- Improve support for transfers from community college to four-year institutions. Among low-income students especially, inexpensive community colleges are frequently viewed as a stepping stone to a four-year institution – a practice that’s likely to grow as tuition expenses rise and financial aid diminishes. The College Board reports that 50 to 80 percent of community college students matriculate with a goal of transferring to a four-year institution. But in most cases, community college students get little if any guidance in understanding and meeting transfer requirements. As a result, many take classes that won’t count towards transfer or four-year graduation requirements.
Improving transfer rates from community college to four-year institutions is another key strategy in improving bachelor degree completion rates. Some states have done a great job of creating statewide articulation agreements. The North Carolina Comprehensive Matriculation Agreement has created a very clear process for student to identify what classes will transfer as electives and meet general education requirements. Unfortunately, it’s not so clear in other states. Models such as the North Carolina exist and can serve as guide to others in creating a comprehensive statewide initiative. Likewise, elite colleges like Amherst College in Massachusetts, have set an example for other institutions by actively recruiting transfer students from community colleges.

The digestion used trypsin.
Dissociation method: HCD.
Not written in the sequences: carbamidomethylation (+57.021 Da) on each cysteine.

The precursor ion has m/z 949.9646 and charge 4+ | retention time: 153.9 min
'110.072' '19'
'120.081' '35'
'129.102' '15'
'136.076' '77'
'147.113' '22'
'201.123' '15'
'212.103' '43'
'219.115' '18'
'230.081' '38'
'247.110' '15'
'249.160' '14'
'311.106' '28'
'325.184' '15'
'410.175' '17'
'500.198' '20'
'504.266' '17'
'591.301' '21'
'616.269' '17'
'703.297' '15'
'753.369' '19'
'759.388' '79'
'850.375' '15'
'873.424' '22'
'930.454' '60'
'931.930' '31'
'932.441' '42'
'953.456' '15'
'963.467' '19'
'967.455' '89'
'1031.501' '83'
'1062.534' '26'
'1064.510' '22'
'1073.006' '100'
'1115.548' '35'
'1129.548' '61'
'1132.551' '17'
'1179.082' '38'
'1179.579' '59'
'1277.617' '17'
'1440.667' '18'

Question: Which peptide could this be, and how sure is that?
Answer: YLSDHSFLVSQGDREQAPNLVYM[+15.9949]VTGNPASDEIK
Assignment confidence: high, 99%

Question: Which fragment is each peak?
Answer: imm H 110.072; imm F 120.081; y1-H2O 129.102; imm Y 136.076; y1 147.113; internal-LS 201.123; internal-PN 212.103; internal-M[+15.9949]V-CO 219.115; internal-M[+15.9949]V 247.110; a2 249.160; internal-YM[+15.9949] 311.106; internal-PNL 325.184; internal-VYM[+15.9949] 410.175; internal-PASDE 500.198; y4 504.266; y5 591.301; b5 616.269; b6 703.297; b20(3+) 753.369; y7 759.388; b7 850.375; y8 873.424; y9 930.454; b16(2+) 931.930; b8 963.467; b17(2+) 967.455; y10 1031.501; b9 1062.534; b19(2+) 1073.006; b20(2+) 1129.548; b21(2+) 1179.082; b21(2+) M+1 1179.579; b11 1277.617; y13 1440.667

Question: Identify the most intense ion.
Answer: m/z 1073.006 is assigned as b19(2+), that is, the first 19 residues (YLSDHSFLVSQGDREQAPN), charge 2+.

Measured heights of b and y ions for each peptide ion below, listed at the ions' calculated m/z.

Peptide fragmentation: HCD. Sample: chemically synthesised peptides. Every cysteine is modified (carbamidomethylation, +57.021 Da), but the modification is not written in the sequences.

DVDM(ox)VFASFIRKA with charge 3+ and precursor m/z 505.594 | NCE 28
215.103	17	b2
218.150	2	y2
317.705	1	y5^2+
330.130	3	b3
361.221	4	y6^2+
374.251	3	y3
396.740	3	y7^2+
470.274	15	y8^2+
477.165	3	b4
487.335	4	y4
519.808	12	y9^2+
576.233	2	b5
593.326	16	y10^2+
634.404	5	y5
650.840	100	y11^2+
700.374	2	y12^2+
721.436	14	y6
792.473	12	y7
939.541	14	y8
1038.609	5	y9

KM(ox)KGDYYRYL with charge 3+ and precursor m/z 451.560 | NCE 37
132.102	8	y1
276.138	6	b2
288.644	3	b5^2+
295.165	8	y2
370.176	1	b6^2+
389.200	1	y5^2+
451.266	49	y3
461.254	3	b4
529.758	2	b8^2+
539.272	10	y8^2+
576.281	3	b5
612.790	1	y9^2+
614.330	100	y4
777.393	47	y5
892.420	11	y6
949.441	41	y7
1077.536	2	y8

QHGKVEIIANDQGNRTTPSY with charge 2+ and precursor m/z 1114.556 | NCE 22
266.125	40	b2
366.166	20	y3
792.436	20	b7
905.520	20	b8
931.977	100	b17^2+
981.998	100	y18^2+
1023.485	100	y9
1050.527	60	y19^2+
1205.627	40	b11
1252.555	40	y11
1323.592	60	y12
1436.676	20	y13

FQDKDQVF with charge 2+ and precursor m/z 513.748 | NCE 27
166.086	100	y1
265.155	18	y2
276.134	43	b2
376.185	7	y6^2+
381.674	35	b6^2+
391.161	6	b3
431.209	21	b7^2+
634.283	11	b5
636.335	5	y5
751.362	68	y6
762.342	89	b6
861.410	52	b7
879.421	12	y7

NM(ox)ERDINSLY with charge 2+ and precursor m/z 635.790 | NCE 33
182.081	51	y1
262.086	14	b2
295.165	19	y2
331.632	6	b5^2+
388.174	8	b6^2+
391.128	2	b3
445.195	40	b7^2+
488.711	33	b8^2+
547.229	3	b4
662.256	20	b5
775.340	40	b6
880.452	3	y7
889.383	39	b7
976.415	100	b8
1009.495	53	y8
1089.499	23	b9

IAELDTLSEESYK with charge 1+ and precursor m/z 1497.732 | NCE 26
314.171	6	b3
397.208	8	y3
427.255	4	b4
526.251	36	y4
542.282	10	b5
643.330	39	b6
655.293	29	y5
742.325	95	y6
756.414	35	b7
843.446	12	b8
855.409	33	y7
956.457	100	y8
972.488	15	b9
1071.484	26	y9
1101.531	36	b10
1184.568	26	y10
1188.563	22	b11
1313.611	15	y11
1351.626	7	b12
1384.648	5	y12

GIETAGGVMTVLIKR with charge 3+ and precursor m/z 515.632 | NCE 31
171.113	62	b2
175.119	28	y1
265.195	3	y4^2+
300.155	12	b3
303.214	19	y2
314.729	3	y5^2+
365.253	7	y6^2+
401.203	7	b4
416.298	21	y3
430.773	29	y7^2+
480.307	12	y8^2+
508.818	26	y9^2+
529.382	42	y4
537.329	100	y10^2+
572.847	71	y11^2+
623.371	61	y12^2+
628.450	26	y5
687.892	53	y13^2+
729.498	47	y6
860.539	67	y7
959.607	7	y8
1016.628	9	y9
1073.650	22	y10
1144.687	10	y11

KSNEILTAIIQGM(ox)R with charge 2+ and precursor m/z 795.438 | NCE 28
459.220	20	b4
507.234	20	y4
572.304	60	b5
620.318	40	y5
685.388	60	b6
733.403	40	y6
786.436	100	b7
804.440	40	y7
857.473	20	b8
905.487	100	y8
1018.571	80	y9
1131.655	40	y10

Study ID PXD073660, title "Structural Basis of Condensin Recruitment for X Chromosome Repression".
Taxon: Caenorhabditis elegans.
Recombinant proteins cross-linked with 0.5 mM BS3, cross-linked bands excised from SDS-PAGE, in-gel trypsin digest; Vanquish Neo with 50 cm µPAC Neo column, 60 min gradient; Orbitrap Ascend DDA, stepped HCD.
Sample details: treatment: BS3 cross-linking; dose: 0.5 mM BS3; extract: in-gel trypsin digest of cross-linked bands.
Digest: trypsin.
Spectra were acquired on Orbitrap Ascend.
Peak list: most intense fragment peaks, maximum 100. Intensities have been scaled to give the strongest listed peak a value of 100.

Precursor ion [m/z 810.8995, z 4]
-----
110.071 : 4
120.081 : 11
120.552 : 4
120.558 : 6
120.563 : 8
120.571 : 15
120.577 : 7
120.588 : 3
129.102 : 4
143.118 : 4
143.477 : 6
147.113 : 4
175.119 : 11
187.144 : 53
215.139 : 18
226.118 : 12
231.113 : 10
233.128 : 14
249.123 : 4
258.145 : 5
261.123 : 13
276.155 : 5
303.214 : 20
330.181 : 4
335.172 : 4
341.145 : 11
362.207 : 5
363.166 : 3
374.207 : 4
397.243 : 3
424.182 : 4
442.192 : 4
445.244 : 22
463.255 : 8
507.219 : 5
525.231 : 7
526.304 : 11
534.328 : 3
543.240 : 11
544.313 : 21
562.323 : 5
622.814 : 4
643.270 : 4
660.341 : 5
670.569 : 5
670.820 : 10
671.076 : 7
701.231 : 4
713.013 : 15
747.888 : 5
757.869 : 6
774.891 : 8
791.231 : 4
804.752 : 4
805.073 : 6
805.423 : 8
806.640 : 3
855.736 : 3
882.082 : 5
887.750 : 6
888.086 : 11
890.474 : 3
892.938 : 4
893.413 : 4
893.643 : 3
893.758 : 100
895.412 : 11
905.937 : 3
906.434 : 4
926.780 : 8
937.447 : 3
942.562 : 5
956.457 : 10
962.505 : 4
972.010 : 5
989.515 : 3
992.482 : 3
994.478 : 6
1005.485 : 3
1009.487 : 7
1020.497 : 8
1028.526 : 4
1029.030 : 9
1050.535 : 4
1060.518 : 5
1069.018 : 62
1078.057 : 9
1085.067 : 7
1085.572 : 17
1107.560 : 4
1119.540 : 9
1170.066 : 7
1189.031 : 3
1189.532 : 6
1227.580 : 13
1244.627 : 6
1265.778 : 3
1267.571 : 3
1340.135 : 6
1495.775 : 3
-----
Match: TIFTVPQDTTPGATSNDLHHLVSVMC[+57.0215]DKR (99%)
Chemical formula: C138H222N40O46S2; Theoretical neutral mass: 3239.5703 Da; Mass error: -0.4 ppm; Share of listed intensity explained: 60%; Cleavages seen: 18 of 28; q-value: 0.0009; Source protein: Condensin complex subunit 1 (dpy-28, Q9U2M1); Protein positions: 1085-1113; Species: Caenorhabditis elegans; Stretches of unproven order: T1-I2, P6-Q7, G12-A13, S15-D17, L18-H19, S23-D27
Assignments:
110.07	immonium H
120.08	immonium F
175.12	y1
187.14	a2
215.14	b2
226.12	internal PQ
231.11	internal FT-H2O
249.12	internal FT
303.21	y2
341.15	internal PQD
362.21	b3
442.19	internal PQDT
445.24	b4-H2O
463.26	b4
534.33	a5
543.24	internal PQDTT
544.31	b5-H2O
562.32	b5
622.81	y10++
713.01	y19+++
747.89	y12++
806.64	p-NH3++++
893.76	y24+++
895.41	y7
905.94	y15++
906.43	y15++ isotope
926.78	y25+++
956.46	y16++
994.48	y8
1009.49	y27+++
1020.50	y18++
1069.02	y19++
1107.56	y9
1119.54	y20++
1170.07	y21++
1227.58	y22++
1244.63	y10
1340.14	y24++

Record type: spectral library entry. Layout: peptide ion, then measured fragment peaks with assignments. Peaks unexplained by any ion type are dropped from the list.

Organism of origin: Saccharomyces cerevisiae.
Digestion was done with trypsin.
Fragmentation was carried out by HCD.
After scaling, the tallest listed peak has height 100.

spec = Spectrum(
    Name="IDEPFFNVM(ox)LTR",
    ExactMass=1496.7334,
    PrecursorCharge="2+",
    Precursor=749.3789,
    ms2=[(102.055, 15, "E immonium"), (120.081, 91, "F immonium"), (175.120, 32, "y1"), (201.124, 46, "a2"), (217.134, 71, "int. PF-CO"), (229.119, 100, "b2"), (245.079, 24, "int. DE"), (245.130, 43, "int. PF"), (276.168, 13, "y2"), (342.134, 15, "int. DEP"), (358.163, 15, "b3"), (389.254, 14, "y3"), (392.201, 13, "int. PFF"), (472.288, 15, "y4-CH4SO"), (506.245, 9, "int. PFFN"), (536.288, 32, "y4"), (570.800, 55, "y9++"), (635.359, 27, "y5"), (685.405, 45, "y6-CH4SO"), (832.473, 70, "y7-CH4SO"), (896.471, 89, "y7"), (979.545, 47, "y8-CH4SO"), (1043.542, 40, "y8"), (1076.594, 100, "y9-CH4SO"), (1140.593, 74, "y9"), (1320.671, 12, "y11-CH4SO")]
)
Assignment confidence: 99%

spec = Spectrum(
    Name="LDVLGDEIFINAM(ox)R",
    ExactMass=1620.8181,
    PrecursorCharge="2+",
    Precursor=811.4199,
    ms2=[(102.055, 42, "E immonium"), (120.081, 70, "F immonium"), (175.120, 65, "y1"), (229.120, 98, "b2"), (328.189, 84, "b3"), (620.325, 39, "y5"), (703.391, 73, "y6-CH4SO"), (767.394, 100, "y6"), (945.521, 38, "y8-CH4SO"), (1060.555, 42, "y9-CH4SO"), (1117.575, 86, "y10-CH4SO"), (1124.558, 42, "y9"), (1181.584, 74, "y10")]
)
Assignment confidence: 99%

- Adjust policies to encourage admission of qualified low-income students to top-ranked universities: The Amherst story is an important one, in no small part because it is so rare for elite schools to actively seek out and support low-income strivers. Both admissions rates and enrollments for these students remain low at elite schools. In spite of efforts to increase both, low-income students still trail well behind their wealthier peers. As Michael N. Bastedo, the lead author of a new study on the divide told Inside Higher Education, “The problem is, over time, the distance between academic credentials for wealthy students and low-income students is getting longer and longer…. They’re no longer seen as competitive, and that’s despite the fact that low-income students are rising in their own academic achievement.”
Current admission practices at top-tier universities need to be reviewed to ensure equity in measuring a student’s ability to succeed on campus. Some campuses have already started by eliminating or reducing the importance placed on standardized tests as a college readiness predictor. But that’s not enough when research shows that even highly qualified students who attend lower-tier schools tend to drop out at much higher rates than those who attend more challenging schools.
Those of us working to help ensure these students get a fair shake need to look for systemic ways to address the issue. None of the suggestions above are a complete solution, and each entails real trade-offs and risks that must be analyzed and weighed. But as a nation, we can’t simply stand by and watch while huge swaths of the population get systemically cut off from the chance to better their lives.